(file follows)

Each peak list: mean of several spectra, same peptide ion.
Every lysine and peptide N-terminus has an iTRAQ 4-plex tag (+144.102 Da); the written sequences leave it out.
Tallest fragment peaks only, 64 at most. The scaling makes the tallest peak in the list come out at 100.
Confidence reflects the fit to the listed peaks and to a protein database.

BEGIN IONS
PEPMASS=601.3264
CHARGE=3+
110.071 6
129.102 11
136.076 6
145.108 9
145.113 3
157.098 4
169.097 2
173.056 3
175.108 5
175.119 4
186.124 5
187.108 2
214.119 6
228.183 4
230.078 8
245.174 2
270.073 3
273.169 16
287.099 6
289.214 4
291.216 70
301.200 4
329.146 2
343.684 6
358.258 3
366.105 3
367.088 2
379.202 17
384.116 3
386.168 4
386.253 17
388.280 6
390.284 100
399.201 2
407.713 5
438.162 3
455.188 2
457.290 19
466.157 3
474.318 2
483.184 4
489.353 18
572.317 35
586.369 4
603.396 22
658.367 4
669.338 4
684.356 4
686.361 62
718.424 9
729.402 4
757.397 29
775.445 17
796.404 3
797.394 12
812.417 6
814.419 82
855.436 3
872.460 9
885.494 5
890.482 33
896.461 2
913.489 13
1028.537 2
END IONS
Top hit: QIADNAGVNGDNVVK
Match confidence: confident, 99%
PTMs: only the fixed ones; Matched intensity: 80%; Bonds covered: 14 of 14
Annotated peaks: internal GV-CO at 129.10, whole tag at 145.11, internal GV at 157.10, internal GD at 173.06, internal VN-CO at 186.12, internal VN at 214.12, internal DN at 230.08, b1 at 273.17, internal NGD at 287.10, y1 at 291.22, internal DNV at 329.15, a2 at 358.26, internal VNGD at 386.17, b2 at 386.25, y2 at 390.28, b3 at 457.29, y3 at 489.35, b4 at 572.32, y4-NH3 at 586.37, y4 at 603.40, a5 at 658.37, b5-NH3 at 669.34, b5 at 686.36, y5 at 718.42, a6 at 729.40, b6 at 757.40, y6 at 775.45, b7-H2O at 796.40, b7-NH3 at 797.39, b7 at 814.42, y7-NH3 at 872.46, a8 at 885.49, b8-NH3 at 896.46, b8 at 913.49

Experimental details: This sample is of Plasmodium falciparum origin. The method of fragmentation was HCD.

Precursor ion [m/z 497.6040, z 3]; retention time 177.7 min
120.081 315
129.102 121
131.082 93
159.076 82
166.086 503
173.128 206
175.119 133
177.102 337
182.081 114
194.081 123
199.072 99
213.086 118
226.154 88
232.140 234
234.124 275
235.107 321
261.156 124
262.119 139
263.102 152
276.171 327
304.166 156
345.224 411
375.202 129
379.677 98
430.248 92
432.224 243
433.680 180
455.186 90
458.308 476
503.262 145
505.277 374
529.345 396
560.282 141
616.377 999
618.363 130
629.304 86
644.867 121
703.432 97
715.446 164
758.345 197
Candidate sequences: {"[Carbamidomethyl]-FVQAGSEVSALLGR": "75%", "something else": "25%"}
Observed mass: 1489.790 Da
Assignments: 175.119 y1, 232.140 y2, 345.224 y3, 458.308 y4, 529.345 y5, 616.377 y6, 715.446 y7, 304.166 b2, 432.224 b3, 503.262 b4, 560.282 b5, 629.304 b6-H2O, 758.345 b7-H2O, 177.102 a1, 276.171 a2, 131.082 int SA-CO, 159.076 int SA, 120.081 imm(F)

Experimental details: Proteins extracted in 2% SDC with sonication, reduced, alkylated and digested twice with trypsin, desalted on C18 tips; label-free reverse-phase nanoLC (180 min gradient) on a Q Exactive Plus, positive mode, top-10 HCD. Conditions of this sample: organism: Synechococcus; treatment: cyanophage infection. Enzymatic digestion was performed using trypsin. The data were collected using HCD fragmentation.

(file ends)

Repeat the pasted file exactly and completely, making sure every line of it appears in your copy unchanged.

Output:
Each peak list: mean of several spectra, same peptide ion.
Every lysine and peptide N-terminus has an iTRAQ 4-plex tag (+144.102 Da); the written sequences leave it out.
Tallest fragment peaks only, 64 at most. The scaling makes the tallest peak in the list come out at 100.
Confidence reflects the fit to the listed peaks and to a protein database.

BEGIN IONS
PEPMASS=601.3264
CHARGE=3+
110.071 6
129.102 11
136.076 6
145.108 9
145.113 3
157.098 4
169.097 2
173.056 3
175.108 5
175.119 4
186.124 5
187.108 2
214.119 6
228.183 4
230.078 8
245.174 2
270.073 3
273.169 16
287.099 6
289.214 4
291.216 70
301.200 4
329.146 2
343.684 6
358.258 3
366.105 3
367.088 2
379.202 17
384.116 3
386.168 4
386.253 17
388.280 6
390.284 100
399.201 2
407.713 5
438.162 3
455.188 2
457.290 19
466.157 3
474.318 2
483.184 4
489.353 18
572.317 35
586.369 4
603.396 22
658.367 4
669.338 4
684.356 4
686.361 62
718.424 9
729.402 4
757.397 29
775.445 17
796.404 3
797.394 12
812.417 6
814.419 82
855.436 3
872.460 9
885.494 5
890.482 33
896.461 2
913.489 13
1028.537 2
END IONS
Top hit: QIADNAGVNGDNVVK
Match confidence: confident, 99%
PTMs: only the fixed ones; Matched intensity: 80%; Bonds covered: 14 of 14
Annotated peaks: internal GV-CO at 129.10, whole tag at 145.11, internal GV at 157.10, internal GD at 173.06, internal VN-CO at 186.12, internal VN at 214.12, internal DN at 230.08, b1 at 273.17, internal NGD at 287.10, y1 at 291.22, internal DNV at 329.15, a2 at 358.26, internal VNGD at 386.17, b2 at 386.25, y2 at 390.28, b3 at 457.29, y3 at 489.35, b4 at 572.32, y4-NH3 at 586.37, y4 at 603.40, a5 at 658.37, b5-NH3 at 669.34, b5 at 686.36, y5 at 718.42, a6 at 729.40, b6 at 757.40, y6 at 775.45, b7-H2O at 796.40, b7-NH3 at 797.39, b7 at 814.42, y7-NH3 at 872.46, a8 at 885.49, b8-NH3 at 896.46, b8 at 913.49

Experimental details: This sample is of Plasmodium falciparum origin. The method of fragmentation was HCD.

Precursor ion [m/z 497.6040, z 3]; retention time 177.7 min
120.081 315
129.102 121
131.082 93
159.076 82
166.086 503
173.128 206
175.119 133
177.102 337
182.081 114
194.081 123
199.072 99
213.086 118
226.154 88
232.140 234
234.124 275
235.107 321
261.156 124
262.119 139
263.102 152
276.171 327
304.166 156
345.224 411
375.202 129
379.677 98
430.248 92
432.224 243
433.680 180
455.186 90
458.308 476
503.262 145
505.277 374
529.345 396
560.282 141
616.377 999
618.363 130
629.304 86
644.867 121
703.432 97
715.446 164
758.345 197
Candidate sequences: {"[Carbamidomethyl]-FVQAGSEVSALLGR": "75%", "something else": "25%"}
Observed mass: 1489.790 Da
Assignments: 175.119 y1, 232.140 y2, 345.224 y3, 458.308 y4, 529.345 y5, 616.377 y6, 715.446 y7, 304.166 b2, 432.224 b3, 503.262 b4, 560.282 b5, 629.304 b6-H2O, 758.345 b7-H2O, 177.102 a1, 276.171 a2, 131.082 int SA-CO, 159.076 int SA, 120.081 imm(F)

Experimental details: Proteins extracted in 2% SDC with sonication, reduced, alkylated and digested twice with trypsin, desalted on C18 tips; label-free reverse-phase nanoLC (180 min gradient) on a Q Exactive Plus, positive mode, top-10 HCD. Conditions of this sample: organism: Synechococcus; treatment: cyanophage infection. Enzymatic digestion was performed using trypsin. The data were collected using HCD fragmentation.